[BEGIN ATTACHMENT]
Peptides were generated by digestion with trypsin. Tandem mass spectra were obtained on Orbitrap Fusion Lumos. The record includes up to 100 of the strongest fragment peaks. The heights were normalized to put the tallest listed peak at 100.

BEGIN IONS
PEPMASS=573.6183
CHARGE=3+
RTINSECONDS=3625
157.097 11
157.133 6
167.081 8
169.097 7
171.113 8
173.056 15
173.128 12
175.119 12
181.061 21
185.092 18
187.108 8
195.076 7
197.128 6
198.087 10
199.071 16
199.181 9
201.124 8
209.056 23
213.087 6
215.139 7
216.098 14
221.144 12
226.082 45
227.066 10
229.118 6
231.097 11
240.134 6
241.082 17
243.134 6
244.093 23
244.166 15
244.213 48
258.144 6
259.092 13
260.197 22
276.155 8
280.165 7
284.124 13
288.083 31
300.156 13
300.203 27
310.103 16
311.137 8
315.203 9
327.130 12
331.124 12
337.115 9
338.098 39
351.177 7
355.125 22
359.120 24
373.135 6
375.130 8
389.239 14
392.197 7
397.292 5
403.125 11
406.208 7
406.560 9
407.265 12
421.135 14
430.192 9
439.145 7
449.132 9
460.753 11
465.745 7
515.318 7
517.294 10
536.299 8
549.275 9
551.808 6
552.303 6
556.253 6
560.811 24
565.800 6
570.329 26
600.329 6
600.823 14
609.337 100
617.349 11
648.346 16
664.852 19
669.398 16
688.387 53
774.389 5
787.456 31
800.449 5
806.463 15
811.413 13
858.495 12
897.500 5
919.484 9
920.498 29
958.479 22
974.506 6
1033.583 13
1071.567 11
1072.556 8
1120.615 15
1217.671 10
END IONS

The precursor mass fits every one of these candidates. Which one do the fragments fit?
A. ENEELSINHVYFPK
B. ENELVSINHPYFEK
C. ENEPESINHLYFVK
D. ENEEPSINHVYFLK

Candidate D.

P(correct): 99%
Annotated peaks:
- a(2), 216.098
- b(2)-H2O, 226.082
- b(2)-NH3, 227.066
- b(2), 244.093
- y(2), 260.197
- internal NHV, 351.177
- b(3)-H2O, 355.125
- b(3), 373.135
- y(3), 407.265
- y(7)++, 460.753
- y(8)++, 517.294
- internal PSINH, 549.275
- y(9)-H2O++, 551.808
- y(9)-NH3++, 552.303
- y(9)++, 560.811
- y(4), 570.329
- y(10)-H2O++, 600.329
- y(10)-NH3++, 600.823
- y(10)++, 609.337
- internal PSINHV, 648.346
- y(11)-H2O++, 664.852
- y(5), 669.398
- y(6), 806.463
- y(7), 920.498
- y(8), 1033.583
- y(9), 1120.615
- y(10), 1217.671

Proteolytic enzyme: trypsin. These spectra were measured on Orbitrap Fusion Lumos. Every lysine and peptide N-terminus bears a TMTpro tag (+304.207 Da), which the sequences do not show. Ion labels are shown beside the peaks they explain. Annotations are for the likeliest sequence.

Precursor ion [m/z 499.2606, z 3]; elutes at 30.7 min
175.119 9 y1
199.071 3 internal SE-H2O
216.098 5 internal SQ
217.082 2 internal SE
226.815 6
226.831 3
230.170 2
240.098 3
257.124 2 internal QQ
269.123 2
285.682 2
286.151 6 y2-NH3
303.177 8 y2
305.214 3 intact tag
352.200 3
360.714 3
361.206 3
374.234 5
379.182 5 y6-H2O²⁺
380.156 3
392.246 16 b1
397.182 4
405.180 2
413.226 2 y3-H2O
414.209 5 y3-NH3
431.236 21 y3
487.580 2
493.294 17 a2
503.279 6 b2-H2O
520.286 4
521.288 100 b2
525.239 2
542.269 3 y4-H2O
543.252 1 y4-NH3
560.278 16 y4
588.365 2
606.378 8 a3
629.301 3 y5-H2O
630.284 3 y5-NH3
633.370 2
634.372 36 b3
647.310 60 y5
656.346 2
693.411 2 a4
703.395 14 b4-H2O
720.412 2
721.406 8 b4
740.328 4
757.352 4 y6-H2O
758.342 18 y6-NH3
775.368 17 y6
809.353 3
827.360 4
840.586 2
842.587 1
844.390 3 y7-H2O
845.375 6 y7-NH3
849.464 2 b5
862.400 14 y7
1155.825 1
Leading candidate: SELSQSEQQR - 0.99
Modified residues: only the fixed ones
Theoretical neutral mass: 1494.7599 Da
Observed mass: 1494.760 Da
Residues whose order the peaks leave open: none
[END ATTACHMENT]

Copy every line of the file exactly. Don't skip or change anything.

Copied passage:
Peptides were generated by digestion with trypsin. Tandem mass spectra were obtained on Orbitrap Fusion Lumos. The record includes up to 100 of the strongest fragment peaks. The heights were normalized to put the tallest listed peak at 100.

BEGIN IONS
PEPMASS=573.6183
CHARGE=3+
RTINSECONDS=3625
157.097 11
157.133 6
167.081 8
169.097 7
171.113 8
173.056 15
173.128 12
175.119 12
181.061 21
185.092 18
187.108 8
195.076 7
197.128 6
198.087 10
199.071 16
199.181 9
201.124 8
209.056 23
213.087 6
215.139 7
216.098 14
221.144 12
226.082 45
227.066 10
229.118 6
231.097 11
240.134 6
241.082 17
243.134 6
244.093 23
244.166 15
244.213 48
258.144 6
259.092 13
260.197 22
276.155 8
280.165 7
284.124 13
288.083 31
300.156 13
300.203 27
310.103 16
311.137 8
315.203 9
327.130 12
331.124 12
337.115 9
338.098 39
351.177 7
355.125 22
359.120 24
373.135 6
375.130 8
389.239 14
392.197 7
397.292 5
403.125 11
406.208 7
406.560 9
407.265 12
421.135 14
430.192 9
439.145 7
449.132 9
460.753 11
465.745 7
515.318 7
517.294 10
536.299 8
549.275 9
551.808 6
552.303 6
556.253 6
560.811 24
565.800 6
570.329 26
600.329 6
600.823 14
609.337 100
617.349 11
648.346 16
664.852 19
669.398 16
688.387 53
774.389 5
787.456 31
800.449 5
806.463 15
811.413 13
858.495 12
897.500 5
919.484 9
920.498 29
958.479 22
974.506 6
1033.583 13
1071.567 11
1072.556 8
1120.615 15
1217.671 10
END IONS

The precursor mass fits every one of these candidates. Which one do the fragments fit?
A. ENEELSINHVYFPK
B. ENELVSINHPYFEK
C. ENEPESINHLYFVK
D. ENEEPSINHVYFLK

Candidate D.

P(correct): 99%
Annotated peaks:
- a(2), 216.098
- b(2)-H2O, 226.082
- b(2)-NH3, 227.066
- b(2), 244.093
- y(2), 260.197
- internal NHV, 351.177
- b(3)-H2O, 355.125
- b(3), 373.135
- y(3), 407.265
- y(7)++, 460.753
- y(8)++, 517.294
- internal PSINH, 549.275
- y(9)-H2O++, 551.808
- y(9)-NH3++, 552.303
- y(9)++, 560.811
- y(4), 570.329
- y(10)-H2O++, 600.329
- y(10)-NH3++, 600.823
- y(10)++, 609.337
- internal PSINHV, 648.346
- y(11)-H2O++, 664.852
- y(5), 669.398
- y(6), 806.463
- y(7), 920.498
- y(8), 1033.583
- y(9), 1120.615
- y(10), 1217.671

Proteolytic enzyme: trypsin. These spectra were measured on Orbitrap Fusion Lumos. Every lysine and peptide N-terminus bears a TMTpro tag (+304.207 Da), which the sequences do not show. Ion labels are shown beside the peaks they explain. Annotations are for the likeliest sequence.

Precursor ion [m/z 499.2606, z 3]; elutes at 30.7 min
175.119 9 y1
199.071 3 internal SE-H2O
216.098 5 internal SQ
217.082 2 internal SE
226.815 6
226.831 3
230.170 2
240.098 3
257.124 2 internal QQ
269.123 2
285.682 2
286.151 6 y2-NH3
303.177 8 y2
305.214 3 intact tag
352.200 3
360.714 3
361.206 3
374.234 5
379.182 5 y6-H2O²⁺
380.156 3
392.246 16 b1
397.182 4
405.180 2
413.226 2 y3-H2O
414.209 5 y3-NH3
431.236 21 y3
487.580 2
493.294 17 a2
503.279 6 b2-H2O
520.286 4
521.288 100 b2
525.239 2
542.269 3 y4-H2O
543.252 1 y4-NH3
560.278 16 y4
588.365 2
606.378 8 a3
629.301 3 y5-H2O
630.284 3 y5-NH3
633.370 2
634.372 36 b3
647.310 60 y5
656.346 2
693.411 2 a4
703.395 14 b4-H2O
720.412 2
721.406 8 b4
740.328 4
757.352 4 y6-H2O
758.342 18 y6-NH3
775.368 17 y6
809.353 3
827.360 4
840.586 2
842.587 1
844.390 3 y7-H2O
845.375 6 y7-NH3
849.464 2 b5
862.400 14 y7
1155.825 1
Leading candidate: SELSQSEQQR - 0.99
Modified residues: only the fixed ones
Theoretical neutral mass: 1494.7599 Da
Observed mass: 1494.760 Da
Residues whose order the peaks leave open: none